William Fitzwilliam, Earl of Southampton by Hans Holbein.  The face of the man who interrogated Margaret over 2 days.


Warblington Castle, Hampshire,   Margaret’s principal residence where she was interrogated by  Sir William Fitzwilliam and Thomas Goodrich Bishop of Ely.

Fortunately for Pierce – and for us – plentiful records have survived that cover Margaret and her sons’ lives ( had the human shredders from the reign of Henry Vll long since departed this mortal coil?)  that have enabled Pierce to write a cracking good book and her meticulous attention to detail must be applauded.  I found it difficult at times to put this well researched and balanced book down.

Margaret’s eldest son, Henry Montague seems the most sensible of the lot although prone to letting his mouth run dangerously away with him from time to time.

Geoffrey, the youngest,  is perhaps the one that took after his maternal grandfather, the mercurial George Duke of Clarence, a loose cannon, but at the same time likeable and charming , with friends  that tried to save him, but perhaps lacking the courage of George. He tried to suffocate himself with a cushion, which,  not surprisingly failed, and his wife was terrified that he might reveal too much if interrogated –  indeed he feared this very thing himself.

Reginald – ah Reginald! – he was the fly in the ointment, safely on the Continent, he managed to survive assassination attempts on his life and was complicit, via his writings, in the downfall of the Pole family.  Reginald survived to become a Cardinal and later Archbishop of Canterbury under Mary Tudor.  For me a further question arises over Reginald’s rather cavalier attitude to his family back in England.  Opposed to Henry’s religious changes in 1537 he sent a message warning that if his mother supported these opinions  ‘mother as she is myne, i wolde treade appon her with my feete”    Reginald seems not to have  give a flying fig over the survival and fates of his family.  If so why?  Perhaps a grudge of some sort, an axe to grind?  Pierce added that Reginald’s actions are so well known that they do not need including in her book.  So that is another story.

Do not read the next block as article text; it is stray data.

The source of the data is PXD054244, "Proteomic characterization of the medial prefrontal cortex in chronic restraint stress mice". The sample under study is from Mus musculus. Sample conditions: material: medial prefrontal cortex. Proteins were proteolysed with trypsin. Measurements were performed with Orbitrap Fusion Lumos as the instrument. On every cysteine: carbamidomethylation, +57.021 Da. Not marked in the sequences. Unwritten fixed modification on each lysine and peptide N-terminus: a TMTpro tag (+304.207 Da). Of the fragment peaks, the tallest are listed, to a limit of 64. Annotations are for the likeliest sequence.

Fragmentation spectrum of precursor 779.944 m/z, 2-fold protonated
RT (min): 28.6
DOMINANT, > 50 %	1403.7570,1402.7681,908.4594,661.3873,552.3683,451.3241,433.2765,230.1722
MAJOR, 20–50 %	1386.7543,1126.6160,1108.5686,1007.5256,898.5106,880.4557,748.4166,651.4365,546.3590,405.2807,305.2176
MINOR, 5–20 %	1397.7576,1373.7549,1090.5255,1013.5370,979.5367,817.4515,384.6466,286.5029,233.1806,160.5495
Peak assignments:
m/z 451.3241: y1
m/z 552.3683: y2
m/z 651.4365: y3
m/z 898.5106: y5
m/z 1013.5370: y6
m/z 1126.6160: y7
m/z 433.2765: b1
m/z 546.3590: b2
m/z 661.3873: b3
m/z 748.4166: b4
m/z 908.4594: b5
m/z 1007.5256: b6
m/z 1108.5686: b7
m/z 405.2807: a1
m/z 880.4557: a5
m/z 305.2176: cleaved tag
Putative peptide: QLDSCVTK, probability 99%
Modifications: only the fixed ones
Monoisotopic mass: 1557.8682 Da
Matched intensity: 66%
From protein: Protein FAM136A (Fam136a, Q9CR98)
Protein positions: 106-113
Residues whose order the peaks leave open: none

Margaret’s son, Reginald Pole, consecrated as Archbishop of Canterbury in 1556.

And so around spun the fickle wheel of fortune, until they, with the exception of Reggie, were totally undone,  disaster and tragedy overtaking them all , with even Montgue’s young son, Henry Pole the Younger, disappearing from sight forever once he entered the Tower of London with his father and grandmother.  Poor little blighter.

Although this book does answer many question about Margaret and her family it does leave me with one – did the Poles contribute to their own demise, all in some way stretching Henry’s patience to the limit OR was it always inevitable that Henry would in the end,  annihilate the last of those who had the royal and noble Plantagenent blood coursing through their veins?


The Salisbury Chantry, Christchurch Priory, Dorset.  Margaret’s intended resting place.  Margaret was in eventuality buried in the chapel of St Peter ad Vincula, at the Tower of London alongside Henry’s other victims.






















A Yorkist chronicler under Henry VII’s nose?

“Hearne’s Fragment” is a relatively little-known source on late fifteenth century England. It is mysterious in origin, missing in part and not entirely accurate in detail, perhaps using old-style years?

To begin with, it gives Edward IV’s birth year as 1440 and errs in those of his brothers as well, although there is another possible explanation for this. It describes Edward’s early life and first reign at some length but says little about Richard’s “constitutional election” (Gairdner) and reign. It also relates how history is being destroyed and rewritten during Henry VII’s reign (Chapter 16): “Oftimes it is seen that divers there are, the which foresee not the causes precedent and subsequent; for the which they fall many times into such error, that they abuse themselves and also others, their successors, giving credence to such as write of (from) affection, (partiality) leaving the truth that was in deed. Wherefore, in avoiding all such inconveniences, my purpose is, and shall be, [as touching the life of King Edward the Fourth] to write and shew those and such things, the which I have heard of his own mouth. And also in part of such things, in the which I have been personally present, as well within the realm as without, during a certain space, most especially from the year of our Lord 1468 unto the year of our Lord 1482, in the which the forenamed King Edward departed from this present life.”